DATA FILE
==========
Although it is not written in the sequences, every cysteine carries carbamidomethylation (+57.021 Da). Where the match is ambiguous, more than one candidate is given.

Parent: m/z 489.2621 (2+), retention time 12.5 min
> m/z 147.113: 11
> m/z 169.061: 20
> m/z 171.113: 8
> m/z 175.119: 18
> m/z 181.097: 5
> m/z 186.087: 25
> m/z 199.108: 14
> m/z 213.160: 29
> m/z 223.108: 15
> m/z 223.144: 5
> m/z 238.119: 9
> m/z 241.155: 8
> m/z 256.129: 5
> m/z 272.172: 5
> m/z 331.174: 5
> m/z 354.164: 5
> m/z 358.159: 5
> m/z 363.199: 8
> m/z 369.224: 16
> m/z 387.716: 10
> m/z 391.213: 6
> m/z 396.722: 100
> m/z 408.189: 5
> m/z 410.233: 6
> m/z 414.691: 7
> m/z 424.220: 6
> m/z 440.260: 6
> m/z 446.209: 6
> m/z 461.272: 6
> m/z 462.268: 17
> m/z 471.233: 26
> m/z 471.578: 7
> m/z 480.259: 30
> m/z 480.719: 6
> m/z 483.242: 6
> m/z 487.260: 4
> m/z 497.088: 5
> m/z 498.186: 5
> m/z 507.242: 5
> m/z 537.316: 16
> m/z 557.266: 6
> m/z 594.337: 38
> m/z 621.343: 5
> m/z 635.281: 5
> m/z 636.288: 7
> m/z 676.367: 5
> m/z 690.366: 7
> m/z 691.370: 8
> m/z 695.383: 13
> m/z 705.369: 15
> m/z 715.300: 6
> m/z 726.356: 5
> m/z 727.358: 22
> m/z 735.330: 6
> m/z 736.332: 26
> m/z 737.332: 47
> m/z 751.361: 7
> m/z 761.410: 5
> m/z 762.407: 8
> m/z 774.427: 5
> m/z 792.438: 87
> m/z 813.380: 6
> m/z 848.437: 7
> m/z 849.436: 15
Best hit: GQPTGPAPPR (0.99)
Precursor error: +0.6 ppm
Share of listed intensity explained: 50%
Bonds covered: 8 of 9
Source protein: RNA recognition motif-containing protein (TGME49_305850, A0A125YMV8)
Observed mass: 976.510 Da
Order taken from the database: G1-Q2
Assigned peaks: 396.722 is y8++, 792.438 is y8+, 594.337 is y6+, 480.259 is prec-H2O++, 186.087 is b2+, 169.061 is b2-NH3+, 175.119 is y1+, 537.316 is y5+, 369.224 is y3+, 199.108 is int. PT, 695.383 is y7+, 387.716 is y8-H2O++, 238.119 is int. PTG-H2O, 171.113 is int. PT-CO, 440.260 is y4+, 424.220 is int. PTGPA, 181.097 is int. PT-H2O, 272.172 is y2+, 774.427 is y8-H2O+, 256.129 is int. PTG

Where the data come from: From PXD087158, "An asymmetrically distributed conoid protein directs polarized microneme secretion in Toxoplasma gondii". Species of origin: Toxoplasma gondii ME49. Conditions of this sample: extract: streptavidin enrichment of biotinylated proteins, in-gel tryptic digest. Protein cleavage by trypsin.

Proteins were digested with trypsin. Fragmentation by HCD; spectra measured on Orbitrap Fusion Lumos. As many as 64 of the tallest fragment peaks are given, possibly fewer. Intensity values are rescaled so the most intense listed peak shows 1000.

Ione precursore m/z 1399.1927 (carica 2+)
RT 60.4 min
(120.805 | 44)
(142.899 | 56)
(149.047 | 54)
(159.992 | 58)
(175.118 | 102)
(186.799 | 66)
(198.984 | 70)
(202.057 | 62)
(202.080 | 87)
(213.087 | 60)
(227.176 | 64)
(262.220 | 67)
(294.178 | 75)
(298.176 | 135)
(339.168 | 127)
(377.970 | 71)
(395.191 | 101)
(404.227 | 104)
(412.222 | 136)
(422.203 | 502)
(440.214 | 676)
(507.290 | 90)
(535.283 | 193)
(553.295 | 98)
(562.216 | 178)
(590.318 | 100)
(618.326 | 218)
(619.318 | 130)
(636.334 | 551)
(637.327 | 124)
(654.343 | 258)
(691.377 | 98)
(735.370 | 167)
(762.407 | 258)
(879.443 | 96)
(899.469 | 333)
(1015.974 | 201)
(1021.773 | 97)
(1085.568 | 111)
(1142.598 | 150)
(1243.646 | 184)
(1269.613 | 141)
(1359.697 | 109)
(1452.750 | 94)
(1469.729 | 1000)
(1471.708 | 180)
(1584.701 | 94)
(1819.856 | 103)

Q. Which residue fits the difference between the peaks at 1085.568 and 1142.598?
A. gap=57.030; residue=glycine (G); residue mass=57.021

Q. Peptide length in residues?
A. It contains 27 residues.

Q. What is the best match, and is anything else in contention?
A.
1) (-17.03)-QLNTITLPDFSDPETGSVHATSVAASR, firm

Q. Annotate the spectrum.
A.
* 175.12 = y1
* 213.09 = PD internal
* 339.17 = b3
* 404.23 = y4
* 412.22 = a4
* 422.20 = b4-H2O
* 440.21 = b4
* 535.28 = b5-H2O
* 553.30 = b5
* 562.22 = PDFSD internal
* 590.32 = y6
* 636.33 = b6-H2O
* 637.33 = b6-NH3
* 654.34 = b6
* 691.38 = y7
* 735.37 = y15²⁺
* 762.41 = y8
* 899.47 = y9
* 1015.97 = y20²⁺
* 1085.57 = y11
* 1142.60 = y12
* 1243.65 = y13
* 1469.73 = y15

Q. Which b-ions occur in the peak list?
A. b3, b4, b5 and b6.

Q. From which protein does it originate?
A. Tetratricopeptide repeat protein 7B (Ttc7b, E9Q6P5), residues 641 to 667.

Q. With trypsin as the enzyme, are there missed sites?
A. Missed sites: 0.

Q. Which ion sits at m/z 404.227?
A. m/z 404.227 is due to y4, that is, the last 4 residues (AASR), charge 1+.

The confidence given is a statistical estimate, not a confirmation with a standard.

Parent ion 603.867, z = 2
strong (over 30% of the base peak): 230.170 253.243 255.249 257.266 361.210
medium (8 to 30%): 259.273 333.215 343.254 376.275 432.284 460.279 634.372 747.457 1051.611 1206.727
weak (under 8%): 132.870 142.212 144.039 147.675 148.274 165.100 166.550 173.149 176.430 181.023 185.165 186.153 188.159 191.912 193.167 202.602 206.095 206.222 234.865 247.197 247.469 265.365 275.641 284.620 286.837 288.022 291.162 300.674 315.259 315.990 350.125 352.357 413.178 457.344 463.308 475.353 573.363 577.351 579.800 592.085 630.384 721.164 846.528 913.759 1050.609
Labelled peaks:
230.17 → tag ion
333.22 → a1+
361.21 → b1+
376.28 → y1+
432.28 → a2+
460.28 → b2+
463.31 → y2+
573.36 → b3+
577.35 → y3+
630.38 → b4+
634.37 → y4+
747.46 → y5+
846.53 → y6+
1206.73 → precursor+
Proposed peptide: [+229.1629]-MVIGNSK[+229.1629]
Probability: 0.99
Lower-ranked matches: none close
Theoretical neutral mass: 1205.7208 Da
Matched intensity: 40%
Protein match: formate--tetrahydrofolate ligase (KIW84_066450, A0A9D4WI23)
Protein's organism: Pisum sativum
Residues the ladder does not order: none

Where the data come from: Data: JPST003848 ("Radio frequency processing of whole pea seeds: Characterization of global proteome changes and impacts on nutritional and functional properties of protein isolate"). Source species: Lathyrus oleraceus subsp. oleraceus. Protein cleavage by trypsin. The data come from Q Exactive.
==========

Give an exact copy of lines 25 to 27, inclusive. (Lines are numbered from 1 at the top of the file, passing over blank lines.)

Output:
> m/z 408.189: 5
> m/z 410.233: 6
> m/z 414.691: 7